This is part 1 of a 7-part blog series.
As event manager, social media manager, project coordinator, resident helpful-dude for October Project, I am lucky enough to see and hear just about everything that goes on with the band. I love planning loft concerts. I love hearing the new album unfold. And most recently, I have been fascinated by a simple concept, or perhaps I mean OP’s concept of simplicity. For fans that have been following us on FaceBook and Twitter, you’ll know that I am referring to “Uncovered,” a PRErelease of stripped-down, piano/vocal demos from October Project’s upcoming album. As a fan of October Project—as well as the musical process—I have been so excited about the wealth of information that I have been absorbing every day. And so another simple idea occurred to us: share the wealth…with you!
Marina, Julie, and Emil sat down with yours truly to discuss “Uncovered.” We invite you to enjoy an intimate look at a stripped-down October Process. Bathe in this ocean of information; no swimsuit required.
– J.W. Harvey
Interview with Marina Belica, Julie Flanders, and Emil Adler
J.W.: Why Uncovered now, as a precursor to the album? What is the concept?
Marina: Emil created piano tracks for the musicians we will be recording with in California, and Julie and I love singing to them! Up until that point, we had been rehearsing and refining the new album songs a cappella. We thought, wow, maybe simple, vocal piano arrangements would be a fun way to introduce people to the new songs.
Julie: Emil does these genius piano parts that no one ever gets to hear, except for Marina and me. The songs start with Marina’s part—just the melody—and then, on this album, Emil has written a counter melody for me to sing that is equally as beautiful. It’s a new approach. It’s almost as if there are two songs within the one, and they are layered together.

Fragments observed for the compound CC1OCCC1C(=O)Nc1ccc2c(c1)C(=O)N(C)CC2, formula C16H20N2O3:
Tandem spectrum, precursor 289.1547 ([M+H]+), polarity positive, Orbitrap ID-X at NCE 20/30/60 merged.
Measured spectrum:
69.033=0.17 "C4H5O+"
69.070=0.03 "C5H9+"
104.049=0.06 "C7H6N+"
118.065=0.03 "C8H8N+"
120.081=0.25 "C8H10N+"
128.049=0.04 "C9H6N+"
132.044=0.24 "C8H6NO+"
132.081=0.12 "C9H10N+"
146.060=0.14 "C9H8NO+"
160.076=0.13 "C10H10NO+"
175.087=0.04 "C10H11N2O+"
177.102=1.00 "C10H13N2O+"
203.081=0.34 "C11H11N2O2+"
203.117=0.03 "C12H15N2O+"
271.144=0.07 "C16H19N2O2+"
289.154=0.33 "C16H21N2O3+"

J.W.: Emil, how do you feel producing the music, releasing it this way? Does it feel more raw?
Emil: ”Uncovered” is special because the album is going to sound nothing like this. The risk is that people may become enamored with these simple arrangements and be resistant to the addition of bass, drums and other kinds of sweetening. It’s called “demo-itis.” People live with a particular demo version of a song for a while and don’t want any changes. Not that the end product will be too slick and overproduced…
J.W.: You mean the finished album?
Emil: Yes. The finished album will sound vastly different. There will be guitars, bass, drum, other acoustic instruments, digital tracks…things like that. It is going to be arranged, so there will be a big difference. I think it will generate a kind of debate over—
Julie: –Over who likes what.
Emil: (laughing) Or whether I screwed this stuff up!
Marina: What’s cool about this approach is that Emil gets to experience his compositions in at least four different ways. First in its initial creation, second in the creation of the counter-melody, third in the grand arrangement that he has perhaps always had in his head, and fourth when he gets together with the band and we bring our ideas. Emil gets to live this on at least four levels, perhaps more.
Julie: And Marina and I only hear what Emil gives us, whereas he hears everything in his head beforehand. We are often shocked when Emil brings something else into the mix that we didn’t know about, but that he has been playing in his head the whole time.
Marina: There are three part harmony moments on Uncovered that Julie and I had never heard sung, and when Emil added in his part, we were like “WOO! What’s that!?” Emil also changed the piano arrangements on some of the tunes from what we had initially to what now appears on the album because he had the opportunity to go “hmm, what do I really want?” and those are big surprises right up until the end.
Emil: And those parts are likely to change again as well! These are, literally, works in progress. They are as finished as songs can get for a band that is going out and starting to play them, but in the playing of songs live, or when we get into the studio, songs morph.
To be continued. Follow the October Process blog for the remaining segments of this 7-part interview series!
J.W. Harvey on Twitter: twitter.com/xjwharvey
Contact J.W. Harvey: James@OctoberProjectMusic.com